Part of the fun of off-roading comes from conquering unknown lands. That's why finding new parks and trails is of such importance to some drivers. However, these alluring locations are not always close to home, and you may have to embark on long road trips to get to the latest spot that's caught your eye.
Prior to these adventures, there are a few steps you should take to ensure your vehicle is primed for a long trip. The truck mods you've made may have it ready for off-road driving, but your vehicle will need to be ready to handle pavement, mud, rocks, gravel and everything in between.
Inspect the off-road vehicle
Before setting off on any significant trip, you should make sure you are thoroughly examining the vehicle to see if it is up to par - especially if you plan on off-roading. Looking at things like wipers, fluid levels and the automobile's oil are all important aspects of maintenance that you should take care of ahead of a trip. While you may be constantly updating a vehicle and be confident in its capabilities, giving the machine a once-over before an extended journey is an easy preventative measure that provides peace of mind.
Check the tires
Several months of summer driving and hot weather could have contributed to the wearing down of your tires, which is why it is essential for drivers to check the tires and their pressure before long trips. Temperature changes can wreak havoc on tire pressure, so it is important to keep an eye on this aspect throughout road trips. Under- or over-inflated tires can cause problems when off-roading, which only furthers the need to have them at the level recommended by the manufacturer.
In addition to the tire pressure, you should also check on the alignment. Obstacles you've encountered when off-roading could have thrown the alignment off, and getting it fixed will improve other aspects of the drive as well. Should you notice there are any issues and tires may need replacing, focus on the rear two. Those are the tires that provide the most stability for a vehicle, even if you have the option of all-wheel drive, so they are the most important ones to switch out.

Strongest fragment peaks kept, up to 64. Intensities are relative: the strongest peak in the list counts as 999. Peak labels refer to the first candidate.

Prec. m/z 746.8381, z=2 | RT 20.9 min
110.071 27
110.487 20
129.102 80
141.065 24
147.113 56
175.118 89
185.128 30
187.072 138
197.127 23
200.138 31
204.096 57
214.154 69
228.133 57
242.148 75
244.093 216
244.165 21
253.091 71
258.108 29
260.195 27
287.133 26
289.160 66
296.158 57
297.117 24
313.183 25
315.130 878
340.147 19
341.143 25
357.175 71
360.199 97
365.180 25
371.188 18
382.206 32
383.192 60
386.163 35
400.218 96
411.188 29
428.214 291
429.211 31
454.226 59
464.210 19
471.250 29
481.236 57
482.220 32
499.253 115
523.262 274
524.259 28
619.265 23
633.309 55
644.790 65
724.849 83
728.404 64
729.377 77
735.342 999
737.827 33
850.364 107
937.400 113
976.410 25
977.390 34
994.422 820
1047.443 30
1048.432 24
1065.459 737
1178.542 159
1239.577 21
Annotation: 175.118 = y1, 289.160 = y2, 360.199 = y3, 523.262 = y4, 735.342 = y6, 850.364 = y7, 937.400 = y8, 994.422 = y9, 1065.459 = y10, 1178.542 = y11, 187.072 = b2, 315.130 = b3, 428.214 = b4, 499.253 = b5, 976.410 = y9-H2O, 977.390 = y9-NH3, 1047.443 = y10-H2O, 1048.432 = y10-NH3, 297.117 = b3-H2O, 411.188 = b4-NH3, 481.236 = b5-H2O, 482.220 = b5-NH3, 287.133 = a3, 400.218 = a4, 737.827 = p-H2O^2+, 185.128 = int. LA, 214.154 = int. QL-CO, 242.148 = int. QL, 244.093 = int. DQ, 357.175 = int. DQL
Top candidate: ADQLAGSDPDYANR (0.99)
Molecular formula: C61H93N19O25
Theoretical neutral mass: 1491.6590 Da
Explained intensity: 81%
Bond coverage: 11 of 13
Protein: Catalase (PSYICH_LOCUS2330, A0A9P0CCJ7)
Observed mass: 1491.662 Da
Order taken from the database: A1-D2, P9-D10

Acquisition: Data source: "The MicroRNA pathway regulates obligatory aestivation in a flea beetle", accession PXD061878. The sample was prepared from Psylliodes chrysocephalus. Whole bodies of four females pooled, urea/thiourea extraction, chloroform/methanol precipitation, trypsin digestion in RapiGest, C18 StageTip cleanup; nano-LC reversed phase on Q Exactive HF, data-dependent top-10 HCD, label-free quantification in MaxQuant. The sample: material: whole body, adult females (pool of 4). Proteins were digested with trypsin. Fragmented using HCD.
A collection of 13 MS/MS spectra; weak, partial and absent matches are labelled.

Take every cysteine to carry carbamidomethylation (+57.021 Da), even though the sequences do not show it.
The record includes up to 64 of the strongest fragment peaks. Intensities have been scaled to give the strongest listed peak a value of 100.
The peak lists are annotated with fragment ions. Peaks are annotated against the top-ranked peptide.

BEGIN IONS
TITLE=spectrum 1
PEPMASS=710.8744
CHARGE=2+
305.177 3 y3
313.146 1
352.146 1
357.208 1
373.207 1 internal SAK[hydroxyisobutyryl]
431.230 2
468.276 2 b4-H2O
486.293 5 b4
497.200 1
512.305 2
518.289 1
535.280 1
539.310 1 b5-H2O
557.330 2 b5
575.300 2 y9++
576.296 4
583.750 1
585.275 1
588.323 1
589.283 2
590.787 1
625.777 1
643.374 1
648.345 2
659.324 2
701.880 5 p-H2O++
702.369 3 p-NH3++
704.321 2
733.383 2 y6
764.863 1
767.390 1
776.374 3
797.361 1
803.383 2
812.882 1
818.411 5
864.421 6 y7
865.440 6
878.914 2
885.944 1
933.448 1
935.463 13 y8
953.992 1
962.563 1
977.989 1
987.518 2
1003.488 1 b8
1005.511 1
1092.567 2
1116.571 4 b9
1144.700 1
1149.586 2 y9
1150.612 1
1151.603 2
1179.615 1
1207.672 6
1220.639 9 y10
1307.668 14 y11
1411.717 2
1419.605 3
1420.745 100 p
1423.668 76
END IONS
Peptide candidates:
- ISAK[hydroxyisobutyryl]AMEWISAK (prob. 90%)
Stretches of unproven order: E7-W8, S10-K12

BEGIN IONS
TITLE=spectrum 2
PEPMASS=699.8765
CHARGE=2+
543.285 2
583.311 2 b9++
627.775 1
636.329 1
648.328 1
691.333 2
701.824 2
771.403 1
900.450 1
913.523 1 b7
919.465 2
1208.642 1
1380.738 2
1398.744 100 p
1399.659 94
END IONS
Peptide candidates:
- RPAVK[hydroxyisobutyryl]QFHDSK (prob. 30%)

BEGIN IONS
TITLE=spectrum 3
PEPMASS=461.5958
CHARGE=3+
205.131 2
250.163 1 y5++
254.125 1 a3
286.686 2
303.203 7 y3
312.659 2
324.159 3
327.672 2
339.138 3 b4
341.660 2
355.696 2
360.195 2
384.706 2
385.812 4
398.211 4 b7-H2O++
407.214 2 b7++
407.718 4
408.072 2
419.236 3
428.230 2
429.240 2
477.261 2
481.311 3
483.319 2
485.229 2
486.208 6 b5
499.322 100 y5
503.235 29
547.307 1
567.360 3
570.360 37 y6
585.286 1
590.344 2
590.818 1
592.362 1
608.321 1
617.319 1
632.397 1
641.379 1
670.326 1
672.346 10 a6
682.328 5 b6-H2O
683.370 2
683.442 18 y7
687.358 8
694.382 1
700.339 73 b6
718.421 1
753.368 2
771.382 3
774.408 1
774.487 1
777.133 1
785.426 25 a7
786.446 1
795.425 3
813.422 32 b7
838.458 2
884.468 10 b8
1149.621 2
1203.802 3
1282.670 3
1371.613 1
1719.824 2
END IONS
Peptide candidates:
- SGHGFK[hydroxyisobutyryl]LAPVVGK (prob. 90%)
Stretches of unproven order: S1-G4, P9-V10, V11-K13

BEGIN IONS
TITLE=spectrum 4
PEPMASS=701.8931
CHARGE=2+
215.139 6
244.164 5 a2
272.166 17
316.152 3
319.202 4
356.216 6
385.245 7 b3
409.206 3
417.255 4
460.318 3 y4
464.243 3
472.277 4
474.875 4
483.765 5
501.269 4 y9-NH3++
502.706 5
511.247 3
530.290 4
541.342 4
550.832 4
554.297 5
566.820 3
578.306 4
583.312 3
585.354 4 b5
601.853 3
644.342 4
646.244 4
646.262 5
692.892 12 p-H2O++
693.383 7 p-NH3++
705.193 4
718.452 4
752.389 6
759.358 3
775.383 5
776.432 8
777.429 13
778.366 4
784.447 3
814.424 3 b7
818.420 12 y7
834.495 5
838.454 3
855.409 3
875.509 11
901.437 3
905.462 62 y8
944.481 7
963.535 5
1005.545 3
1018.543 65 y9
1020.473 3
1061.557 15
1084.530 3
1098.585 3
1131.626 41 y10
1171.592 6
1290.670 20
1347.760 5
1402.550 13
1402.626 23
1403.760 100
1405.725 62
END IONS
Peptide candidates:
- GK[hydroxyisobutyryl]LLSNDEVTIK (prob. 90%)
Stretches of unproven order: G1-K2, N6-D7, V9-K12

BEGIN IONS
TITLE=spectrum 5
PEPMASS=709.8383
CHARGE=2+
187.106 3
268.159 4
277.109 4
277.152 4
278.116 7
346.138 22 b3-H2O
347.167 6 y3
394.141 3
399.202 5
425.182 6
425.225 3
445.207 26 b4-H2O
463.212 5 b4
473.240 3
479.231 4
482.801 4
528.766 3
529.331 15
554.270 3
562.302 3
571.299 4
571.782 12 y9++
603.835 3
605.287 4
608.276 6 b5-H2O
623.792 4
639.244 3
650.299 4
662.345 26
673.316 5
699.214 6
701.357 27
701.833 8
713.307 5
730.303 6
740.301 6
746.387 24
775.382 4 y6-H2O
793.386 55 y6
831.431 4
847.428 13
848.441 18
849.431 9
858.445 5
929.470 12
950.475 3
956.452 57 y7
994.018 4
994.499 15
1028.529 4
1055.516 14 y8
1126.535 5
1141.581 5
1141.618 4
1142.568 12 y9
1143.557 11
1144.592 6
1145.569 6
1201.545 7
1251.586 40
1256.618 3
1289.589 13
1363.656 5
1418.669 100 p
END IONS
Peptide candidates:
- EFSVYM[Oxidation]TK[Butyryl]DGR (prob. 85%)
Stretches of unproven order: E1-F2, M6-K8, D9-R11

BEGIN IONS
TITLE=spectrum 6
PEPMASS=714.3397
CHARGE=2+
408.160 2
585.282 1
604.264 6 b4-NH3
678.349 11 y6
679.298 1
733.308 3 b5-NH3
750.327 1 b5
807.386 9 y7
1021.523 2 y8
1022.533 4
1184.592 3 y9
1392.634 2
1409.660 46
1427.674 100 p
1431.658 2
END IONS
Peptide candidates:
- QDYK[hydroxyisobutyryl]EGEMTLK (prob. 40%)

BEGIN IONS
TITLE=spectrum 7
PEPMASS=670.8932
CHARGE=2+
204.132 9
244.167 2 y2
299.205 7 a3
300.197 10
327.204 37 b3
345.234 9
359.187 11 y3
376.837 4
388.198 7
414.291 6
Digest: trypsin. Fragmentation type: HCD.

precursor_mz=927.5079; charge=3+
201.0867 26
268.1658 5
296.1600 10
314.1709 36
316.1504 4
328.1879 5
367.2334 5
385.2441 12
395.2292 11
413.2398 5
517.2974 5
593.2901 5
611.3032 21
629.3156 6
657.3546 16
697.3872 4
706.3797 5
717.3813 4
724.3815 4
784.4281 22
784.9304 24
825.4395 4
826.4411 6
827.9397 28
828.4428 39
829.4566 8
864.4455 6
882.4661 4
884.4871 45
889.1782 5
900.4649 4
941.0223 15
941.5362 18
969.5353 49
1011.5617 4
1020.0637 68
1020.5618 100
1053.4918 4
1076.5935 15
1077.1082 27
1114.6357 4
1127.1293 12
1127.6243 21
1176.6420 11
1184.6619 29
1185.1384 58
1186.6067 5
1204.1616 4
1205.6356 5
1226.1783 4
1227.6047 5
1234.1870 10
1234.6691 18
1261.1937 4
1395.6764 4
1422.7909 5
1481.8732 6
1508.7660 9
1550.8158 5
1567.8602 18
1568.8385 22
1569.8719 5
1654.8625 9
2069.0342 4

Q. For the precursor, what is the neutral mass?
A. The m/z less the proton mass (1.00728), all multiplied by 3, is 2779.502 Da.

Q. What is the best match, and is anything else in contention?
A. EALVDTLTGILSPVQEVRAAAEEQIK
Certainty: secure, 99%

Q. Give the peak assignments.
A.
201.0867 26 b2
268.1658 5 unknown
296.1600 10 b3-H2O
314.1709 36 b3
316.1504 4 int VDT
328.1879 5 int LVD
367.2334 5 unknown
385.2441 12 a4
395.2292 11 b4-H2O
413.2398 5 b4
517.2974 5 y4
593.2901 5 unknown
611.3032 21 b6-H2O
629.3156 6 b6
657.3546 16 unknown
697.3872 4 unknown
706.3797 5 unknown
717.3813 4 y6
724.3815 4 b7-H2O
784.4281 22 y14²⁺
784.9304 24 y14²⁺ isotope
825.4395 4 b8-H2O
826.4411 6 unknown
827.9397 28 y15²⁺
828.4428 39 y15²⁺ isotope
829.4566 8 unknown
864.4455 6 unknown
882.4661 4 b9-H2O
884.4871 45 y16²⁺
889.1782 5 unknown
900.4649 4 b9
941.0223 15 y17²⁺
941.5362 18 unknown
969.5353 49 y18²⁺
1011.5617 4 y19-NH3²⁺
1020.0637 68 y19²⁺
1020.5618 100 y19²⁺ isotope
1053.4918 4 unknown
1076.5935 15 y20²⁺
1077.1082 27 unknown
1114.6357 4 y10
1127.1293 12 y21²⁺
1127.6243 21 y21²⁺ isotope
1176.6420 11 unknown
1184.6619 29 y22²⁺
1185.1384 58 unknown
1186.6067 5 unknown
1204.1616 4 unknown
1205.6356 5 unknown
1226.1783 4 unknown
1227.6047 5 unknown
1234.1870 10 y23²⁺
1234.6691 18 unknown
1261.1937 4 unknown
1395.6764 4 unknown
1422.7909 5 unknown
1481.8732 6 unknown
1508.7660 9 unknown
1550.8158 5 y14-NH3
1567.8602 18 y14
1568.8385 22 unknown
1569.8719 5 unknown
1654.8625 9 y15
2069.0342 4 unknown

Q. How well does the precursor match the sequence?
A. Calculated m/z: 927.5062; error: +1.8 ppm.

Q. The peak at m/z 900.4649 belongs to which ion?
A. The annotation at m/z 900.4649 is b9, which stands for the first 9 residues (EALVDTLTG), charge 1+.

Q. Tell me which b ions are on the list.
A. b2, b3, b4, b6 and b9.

Know your blind spots
Driving a large, souped-up truck or SUV gives you a lot of advantages both on and off the roads, but it can also cause some disruptions as you go about the journey. For example, some of your truck modifications may have expanded blind spots or even created new ones. Getting an idea of where these areas are before traveling will give you the knowledge you need to stay safe on the roads and handle any off-road trails with ease.
Charge all devices beforehand
Keeping things like a cellphone charged is one task that almost all drivers know to do. But it's not the only device you should be focusing on. If you're going to be driving in unfamiliar places to reach an off-roading destination, be sure to charge gadgets like a GPS or tablet. Although you may be content to leave these items behind and rely solely on a smartphone for any directional help, that can quickly drain your battery and leave you scrambling for other ways to communicate. While you may not even need these devices, it is best for your safety and peace of mind if you bring along one or two of them and take steps that enhance your safety.